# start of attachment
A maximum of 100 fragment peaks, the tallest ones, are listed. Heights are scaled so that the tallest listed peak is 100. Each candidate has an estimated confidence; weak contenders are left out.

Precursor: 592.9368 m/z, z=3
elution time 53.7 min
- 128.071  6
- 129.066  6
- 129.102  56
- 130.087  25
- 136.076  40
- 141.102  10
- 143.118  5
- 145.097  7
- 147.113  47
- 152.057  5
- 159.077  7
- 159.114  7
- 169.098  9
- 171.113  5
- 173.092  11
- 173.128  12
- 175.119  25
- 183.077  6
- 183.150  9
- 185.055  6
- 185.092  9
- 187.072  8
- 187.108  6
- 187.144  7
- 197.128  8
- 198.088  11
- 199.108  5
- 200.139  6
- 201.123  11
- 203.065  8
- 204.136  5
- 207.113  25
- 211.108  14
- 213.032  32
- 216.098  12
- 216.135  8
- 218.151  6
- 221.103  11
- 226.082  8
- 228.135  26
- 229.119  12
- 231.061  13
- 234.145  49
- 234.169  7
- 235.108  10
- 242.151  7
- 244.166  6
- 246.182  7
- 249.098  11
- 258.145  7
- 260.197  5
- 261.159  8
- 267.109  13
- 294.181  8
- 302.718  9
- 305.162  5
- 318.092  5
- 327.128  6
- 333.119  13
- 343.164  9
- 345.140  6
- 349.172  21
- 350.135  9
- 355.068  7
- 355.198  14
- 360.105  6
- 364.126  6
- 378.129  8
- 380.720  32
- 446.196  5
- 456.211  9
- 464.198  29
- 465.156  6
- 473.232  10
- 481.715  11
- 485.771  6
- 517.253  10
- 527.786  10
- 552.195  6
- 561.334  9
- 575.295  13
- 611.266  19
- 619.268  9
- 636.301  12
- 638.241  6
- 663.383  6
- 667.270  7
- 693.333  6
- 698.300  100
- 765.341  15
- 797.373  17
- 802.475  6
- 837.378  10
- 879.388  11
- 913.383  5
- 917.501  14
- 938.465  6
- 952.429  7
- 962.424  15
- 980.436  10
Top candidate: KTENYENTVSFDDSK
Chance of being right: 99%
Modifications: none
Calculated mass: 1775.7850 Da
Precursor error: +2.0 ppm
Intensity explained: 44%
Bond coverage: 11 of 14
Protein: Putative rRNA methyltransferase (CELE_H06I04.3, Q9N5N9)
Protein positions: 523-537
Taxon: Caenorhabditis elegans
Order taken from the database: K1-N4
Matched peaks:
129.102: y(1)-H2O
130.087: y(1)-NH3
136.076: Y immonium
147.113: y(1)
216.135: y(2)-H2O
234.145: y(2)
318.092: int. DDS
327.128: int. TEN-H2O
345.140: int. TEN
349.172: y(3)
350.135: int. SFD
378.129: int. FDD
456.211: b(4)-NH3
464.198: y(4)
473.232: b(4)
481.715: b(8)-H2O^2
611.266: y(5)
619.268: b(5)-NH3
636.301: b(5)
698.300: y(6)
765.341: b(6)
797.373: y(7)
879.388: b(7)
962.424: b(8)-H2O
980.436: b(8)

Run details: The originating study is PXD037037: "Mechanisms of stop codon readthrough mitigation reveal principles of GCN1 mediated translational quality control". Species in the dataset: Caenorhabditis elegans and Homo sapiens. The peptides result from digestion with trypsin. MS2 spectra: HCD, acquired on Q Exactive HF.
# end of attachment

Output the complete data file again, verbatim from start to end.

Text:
A maximum of 100 fragment peaks, the tallest ones, are listed. Heights are scaled so that the tallest listed peak is 100. Each candidate has an estimated confidence; weak contenders are left out.

Precursor: 592.9368 m/z, z=3
elution time 53.7 min
- 128.071  6
- 129.066  6
- 129.102  56
- 130.087  25
- 136.076  40
- 141.102  10
- 143.118  5
- 145.097  7
- 147.113  47
- 152.057  5
- 159.077  7
- 159.114  7
- 169.098  9
- 171.113  5
- 173.092  11
- 173.128  12
- 175.119  25
- 183.077  6
- 183.150  9
- 185.055  6
- 185.092  9
- 187.072  8
- 187.108  6
- 187.144  7
- 197.128  8
- 198.088  11
- 199.108  5
- 200.139  6
- 201.123  11
- 203.065  8
- 204.136  5
- 207.113  25
- 211.108  14
- 213.032  32
- 216.098  12
- 216.135  8
- 218.151  6
- 221.103  11
- 226.082  8
- 228.135  26
- 229.119  12
- 231.061  13
- 234.145  49
- 234.169  7
- 235.108  10
- 242.151  7
- 244.166  6
- 246.182  7
- 249.098  11
- 258.145  7
- 260.197  5
- 261.159  8
- 267.109  13
- 294.181  8
- 302.718  9
- 305.162  5
- 318.092  5
- 327.128  6
- 333.119  13
- 343.164  9
- 345.140  6
- 349.172  21
- 350.135  9
- 355.068  7
- 355.198  14
- 360.105  6
- 364.126  6
- 378.129  8
- 380.720  32
- 446.196  5
- 456.211  9
- 464.198  29
- 465.156  6
- 473.232  10
- 481.715  11
- 485.771  6
- 517.253  10
- 527.786  10
- 552.195  6
- 561.334  9
- 575.295  13
- 611.266  19
- 619.268  9
- 636.301  12
- 638.241  6
- 663.383  6
- 667.270  7
- 693.333  6
- 698.300  100
- 765.341  15
- 797.373  17
- 802.475  6
- 837.378  10
- 879.388  11
- 913.383  5
- 917.501  14
- 938.465  6
- 952.429  7
- 962.424  15
- 980.436  10
Top candidate: KTENYENTVSFDDSK
Chance of being right: 99%
Modifications: none
Calculated mass: 1775.7850 Da
Precursor error: +2.0 ppm
Intensity explained: 44%
Bond coverage: 11 of 14
Protein: Putative rRNA methyltransferase (CELE_H06I04.3, Q9N5N9)
Protein positions: 523-537
Taxon: Caenorhabditis elegans
Order taken from the database: K1-N4
Matched peaks:
129.102: y(1)-H2O
130.087: y(1)-NH3
136.076: Y immonium
147.113: y(1)
216.135: y(2)-H2O
234.145: y(2)
318.092: int. DDS
327.128: int. TEN-H2O
345.140: int. TEN
349.172: y(3)
350.135: int. SFD
378.129: int. FDD
456.211: b(4)-NH3
464.198: y(4)
473.232: b(4)
481.715: b(8)-H2O^2
611.266: y(5)
619.268: b(5)-NH3
636.301: b(5)
698.300: y(6)
765.341: b(6)
797.373: y(7)
879.388: b(7)
962.424: b(8)-H2O
980.436: b(8)

Run details: The originating study is PXD037037: "Mechanisms of stop codon readthrough mitigation reveal principles of GCN1 mediated translational quality control". Species in the dataset: Caenorhabditis elegans and Homo sapiens. The peptides result from digestion with trypsin. MS2 spectra: HCD, acquired on Q Exactive HF.